Nathalie Daoust: Korean Dreams

It is hard to imagine a nation of 25 million people living in a state of a deep dream today in 2019 while, for instance, its direct neighbour China successfully lands its spacecraft on the far side of the Moon. North Korean reality seem as distant as the Moon: it is hardly accessible and can be somehow observed only through the lenses of rare visitors from abroad. Visitors, however, are neither allowed to travel around, nor to photograph without the permission of the official guide. Topics and subjects to photograph are strictly regulated so as not to dispel the mythical dream of well-being. Nathalie Daoust brings back the feeling of manipulated and concealed reality through the use of dark room techniques.

Photographer Nathalie Daoust’s newest project, Korean Dreams, is a complex series that probes the unsettling vacuity of North Korea. Piercing its veil with her lens, these images reveal a country that seems to exist outside of time, as a carefully choreographed mirage. Daoust has spent much of her career exploring the chimeric world of fantasy: the hidden desires and urges that compel people to dream, to dress up, to move beyond the bounds of convention and to escape from reality. With Korean Dreams she is exploring this escapist impulse not as an individual choice, but as a way of life forced upon an entire nation.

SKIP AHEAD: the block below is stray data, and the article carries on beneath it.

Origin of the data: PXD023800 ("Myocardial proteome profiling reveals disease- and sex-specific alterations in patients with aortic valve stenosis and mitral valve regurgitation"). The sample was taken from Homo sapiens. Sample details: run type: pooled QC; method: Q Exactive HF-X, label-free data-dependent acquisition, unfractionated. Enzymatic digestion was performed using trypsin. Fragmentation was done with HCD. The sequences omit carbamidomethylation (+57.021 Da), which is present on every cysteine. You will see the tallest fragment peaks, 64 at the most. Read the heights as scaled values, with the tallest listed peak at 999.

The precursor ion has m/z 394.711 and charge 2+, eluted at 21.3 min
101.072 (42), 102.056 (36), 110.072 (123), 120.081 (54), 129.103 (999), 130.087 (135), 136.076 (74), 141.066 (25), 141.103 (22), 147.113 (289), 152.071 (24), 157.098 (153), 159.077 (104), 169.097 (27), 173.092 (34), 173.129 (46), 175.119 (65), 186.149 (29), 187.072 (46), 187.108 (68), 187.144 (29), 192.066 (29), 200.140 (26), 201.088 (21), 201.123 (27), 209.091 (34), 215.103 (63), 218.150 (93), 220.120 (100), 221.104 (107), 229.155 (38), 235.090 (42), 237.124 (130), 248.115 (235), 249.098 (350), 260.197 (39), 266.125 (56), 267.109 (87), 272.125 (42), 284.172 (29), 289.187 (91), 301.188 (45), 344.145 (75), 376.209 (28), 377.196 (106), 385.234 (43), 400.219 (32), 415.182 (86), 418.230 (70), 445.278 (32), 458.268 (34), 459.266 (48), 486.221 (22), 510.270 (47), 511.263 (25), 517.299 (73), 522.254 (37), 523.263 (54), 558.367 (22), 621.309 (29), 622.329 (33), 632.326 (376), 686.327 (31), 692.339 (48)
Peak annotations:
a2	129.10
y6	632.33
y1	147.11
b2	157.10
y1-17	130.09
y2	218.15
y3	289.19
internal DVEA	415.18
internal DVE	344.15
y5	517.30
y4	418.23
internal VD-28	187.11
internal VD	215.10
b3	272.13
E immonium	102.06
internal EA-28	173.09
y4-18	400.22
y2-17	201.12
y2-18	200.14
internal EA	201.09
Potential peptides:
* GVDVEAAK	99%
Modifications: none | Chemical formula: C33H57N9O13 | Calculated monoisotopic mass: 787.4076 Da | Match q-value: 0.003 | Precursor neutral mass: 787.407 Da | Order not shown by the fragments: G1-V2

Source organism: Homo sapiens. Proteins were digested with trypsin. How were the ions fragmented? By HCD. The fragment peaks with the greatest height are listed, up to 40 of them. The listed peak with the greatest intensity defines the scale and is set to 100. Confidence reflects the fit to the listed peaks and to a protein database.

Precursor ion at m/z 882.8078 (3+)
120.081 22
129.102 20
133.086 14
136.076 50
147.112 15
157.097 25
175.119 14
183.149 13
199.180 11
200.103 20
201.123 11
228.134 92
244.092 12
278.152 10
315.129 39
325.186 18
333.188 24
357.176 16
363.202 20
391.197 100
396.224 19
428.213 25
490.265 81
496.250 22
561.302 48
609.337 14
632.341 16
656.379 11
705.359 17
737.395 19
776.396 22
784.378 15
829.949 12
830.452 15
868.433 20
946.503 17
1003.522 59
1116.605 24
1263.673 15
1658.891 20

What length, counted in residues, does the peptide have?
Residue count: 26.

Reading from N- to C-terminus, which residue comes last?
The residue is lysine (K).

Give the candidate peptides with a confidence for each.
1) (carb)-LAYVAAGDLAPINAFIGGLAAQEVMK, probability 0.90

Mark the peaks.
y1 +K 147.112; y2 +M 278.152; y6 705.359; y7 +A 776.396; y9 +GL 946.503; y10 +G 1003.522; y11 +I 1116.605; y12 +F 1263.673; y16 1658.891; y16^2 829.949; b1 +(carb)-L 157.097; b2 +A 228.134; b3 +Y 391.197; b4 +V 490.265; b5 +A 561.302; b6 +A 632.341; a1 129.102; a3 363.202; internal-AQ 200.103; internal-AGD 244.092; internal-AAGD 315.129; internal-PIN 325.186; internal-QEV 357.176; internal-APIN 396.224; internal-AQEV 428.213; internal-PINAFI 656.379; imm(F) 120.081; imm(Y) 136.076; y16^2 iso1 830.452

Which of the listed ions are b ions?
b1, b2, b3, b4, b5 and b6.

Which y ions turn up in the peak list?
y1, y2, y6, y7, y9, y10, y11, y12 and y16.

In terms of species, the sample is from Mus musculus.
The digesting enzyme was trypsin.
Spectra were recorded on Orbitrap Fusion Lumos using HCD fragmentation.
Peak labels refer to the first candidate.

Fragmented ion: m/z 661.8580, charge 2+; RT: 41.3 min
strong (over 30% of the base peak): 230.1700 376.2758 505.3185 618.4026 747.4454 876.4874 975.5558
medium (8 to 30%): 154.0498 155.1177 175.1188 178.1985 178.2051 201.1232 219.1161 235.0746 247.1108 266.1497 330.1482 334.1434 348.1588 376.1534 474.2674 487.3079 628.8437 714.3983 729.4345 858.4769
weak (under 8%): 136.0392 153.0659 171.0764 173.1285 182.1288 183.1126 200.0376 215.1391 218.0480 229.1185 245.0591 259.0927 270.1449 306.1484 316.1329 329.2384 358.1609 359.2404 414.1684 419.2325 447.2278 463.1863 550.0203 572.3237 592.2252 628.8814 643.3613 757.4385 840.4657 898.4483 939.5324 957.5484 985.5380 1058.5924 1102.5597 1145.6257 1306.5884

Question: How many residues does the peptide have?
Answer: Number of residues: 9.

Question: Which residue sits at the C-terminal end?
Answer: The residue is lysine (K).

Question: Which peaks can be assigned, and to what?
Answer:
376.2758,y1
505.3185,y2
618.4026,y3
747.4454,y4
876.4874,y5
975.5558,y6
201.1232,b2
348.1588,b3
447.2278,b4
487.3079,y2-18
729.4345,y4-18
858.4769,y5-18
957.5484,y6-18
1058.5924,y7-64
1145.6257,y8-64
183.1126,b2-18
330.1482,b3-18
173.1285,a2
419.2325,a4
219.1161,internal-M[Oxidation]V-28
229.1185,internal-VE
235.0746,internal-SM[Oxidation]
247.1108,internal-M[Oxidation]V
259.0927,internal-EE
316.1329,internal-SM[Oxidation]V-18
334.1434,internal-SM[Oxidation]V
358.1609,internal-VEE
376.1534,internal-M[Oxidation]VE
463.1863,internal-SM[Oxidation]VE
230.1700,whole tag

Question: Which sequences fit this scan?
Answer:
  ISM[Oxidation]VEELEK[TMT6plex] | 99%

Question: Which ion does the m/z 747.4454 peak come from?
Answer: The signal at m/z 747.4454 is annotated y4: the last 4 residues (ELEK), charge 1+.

Daoust deliberately obscures her photographs during the development stage, as the layers of film are peeled off, the images are stifled until the facts becomes 'lost' in the process and a sense of detachment from reality is revealed. This darkroom method mimics the way information is transferred in North Korea – the photographs, as the North Korea people, are both manipulated until the underlying truth is all but a blur. The resultant pictures speak to North Korean society, of missing information and truth concealed.

Nathalie Daoust: “Since my very first experiments in photography I have been fascinated by human behavior and its various realities, by the ever-present human desire of living in a dream world. The aesthetic of my new project continues this visual exploration at the border between dream and reality, yet this time it embraces escapism of a country and the act of loosing oneself within it. My objective as an artist is to push the boundaries of photography through experimental methods, working with new mediums and discovering new techniques in the darkroom.”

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